“Cassiobury Park is where we first fall in with the Grand Junction Canal. Ready permission was granted by the present Earl of Clarendon, and the Late Earl of Essex, to allow this great national undertaking to pass through their respective parks; and when we find the opposition that the late Duke of Bridgewater was continually receiving, from parties, through whose premises he was unavoidably often obliged to pass his navigable canals, it must stand as a monumental record, and example of the urbanity and amor patriæ, these distinguished noblemen exhibited for the weal of their country.”

A Tour of the Grand Junction Canal, John Hassell (1819)

Later, the canal companies, whose businesses then stood to be damaged by the railways, provided formidable opposition to this new form of transport and, as time was to show, with good cause.  From about 1840, railways began to present a threat to canals, for they could carry more freight than the canals and far more quickly.  Take, for example, the Kennet & Avon Canal (linking the Thames with Bristol), which suffered from the Great Western Railway (GWR) duplicating its route and undercutting its tariffs.  In 1852, the canal company sold out to the GWR after which the canal fell gradually into a state of dereliction. Another example was the Wey & Arun Junction Canal, the only canal to connect the Thames with the English Channel.  At its peak, in 1839, it carried 23,000 tons of freight.  In 1865, the railway between Guildford and Horsham opened in direct competition, but despite the canal’s carrying charges being cheaper, it could not compete with the railway for speed and convenience.  By 1868, traffic had virtually ceased and in 1871 the canal was abandoned.

And so proposals for a private Act usually faced strong opposition from several directions during the committee hearings.  Sometimes a scheme’s opponents succeeded in their challenges, leaving the promoters with weighty lawyers’ bills and nothing to show in return.  Sometimes the promoters revised their strategy to win their cause at a subsequent attempt, some notable examples during the railway-building era being the Liverpool and Manchester, the Grand Junction, and the London and Birmingham railways, all of whose Bills were initially thrown out.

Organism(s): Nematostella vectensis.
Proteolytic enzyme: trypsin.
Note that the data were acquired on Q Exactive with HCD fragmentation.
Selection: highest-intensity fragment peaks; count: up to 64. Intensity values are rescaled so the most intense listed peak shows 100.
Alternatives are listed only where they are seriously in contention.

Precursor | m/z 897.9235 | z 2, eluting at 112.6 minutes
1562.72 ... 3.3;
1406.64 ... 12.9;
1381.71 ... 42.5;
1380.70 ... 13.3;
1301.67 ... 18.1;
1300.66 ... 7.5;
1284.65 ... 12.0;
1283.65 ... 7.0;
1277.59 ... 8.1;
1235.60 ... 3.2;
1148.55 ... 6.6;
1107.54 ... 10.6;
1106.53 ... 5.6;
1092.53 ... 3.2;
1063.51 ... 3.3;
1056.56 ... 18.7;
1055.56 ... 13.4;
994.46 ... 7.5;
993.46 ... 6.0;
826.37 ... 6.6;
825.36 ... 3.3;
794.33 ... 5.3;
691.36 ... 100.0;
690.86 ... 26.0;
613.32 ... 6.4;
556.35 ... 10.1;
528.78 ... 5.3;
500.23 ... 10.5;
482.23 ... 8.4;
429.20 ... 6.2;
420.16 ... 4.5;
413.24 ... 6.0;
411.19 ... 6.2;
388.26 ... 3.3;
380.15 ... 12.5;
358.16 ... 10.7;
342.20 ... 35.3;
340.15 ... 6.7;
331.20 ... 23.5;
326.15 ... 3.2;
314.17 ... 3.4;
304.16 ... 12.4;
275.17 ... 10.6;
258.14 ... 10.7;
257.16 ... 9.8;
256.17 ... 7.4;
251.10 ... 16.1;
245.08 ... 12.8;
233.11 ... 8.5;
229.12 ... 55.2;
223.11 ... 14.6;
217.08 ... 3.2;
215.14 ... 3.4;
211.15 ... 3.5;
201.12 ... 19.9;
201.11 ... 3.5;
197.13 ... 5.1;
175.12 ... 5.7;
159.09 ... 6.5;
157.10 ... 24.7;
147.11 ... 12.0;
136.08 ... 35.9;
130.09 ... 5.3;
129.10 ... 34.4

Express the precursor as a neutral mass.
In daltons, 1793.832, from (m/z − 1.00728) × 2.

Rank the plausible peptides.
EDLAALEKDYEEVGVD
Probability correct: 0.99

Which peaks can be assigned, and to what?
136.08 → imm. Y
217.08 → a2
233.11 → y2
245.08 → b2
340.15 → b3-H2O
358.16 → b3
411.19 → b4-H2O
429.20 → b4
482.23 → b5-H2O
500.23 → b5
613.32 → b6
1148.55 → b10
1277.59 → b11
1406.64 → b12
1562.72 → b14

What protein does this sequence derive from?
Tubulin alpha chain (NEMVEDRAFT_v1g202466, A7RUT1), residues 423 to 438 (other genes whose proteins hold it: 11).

As the 18th century entered the period of canal mania, and faced with a flood of canal Bills, Parliament was forced to introduce a set of standing orders to reduce the chaos that was building up [4] and to give the public more information and a greater say in their construction.  The new rules, which appeared in 1793 (Appendix), laid down that all canal proposals should first be advertised in the official newspaper of record (the London Gazette) and in local newspapers along the line; plans and sections drawn to scale were to be be deposited with the Clerk of Parliament, Clerks of the Peace and Sheriffs along the line; estimates of cost were to be made; a list of subscribers was to be drawn up and also a list of affected landowners, indicating those in favour and those not.  If anything, this increased the weight of protest by the NIMBYs, which continues to the present day and has been demonstrated recently in planning the route for the proposed HS2 high speed rail link between London and Birmingham.

A new canal scheme was initially put in motion by advertisements in the press, which to give it credibility were usually endorsed by a number of prominent people.  Advertisements would usually be accompanied by arguments in favour of the scheme, such as those that appeared in the local Courier during the initial stages of the Macclesfield Canal project:

  •     Goods could be conveyed by water for one quarter of the cost of road carriage.

  •     Some forty steam engines and 5,000 houses in Macclesfield were currently supplied with coal at a cost exceeding by one third that which it would cost if canal transport could be used.

  •     Great hardship to both the rich and the poor had been caused by the lack of a canal.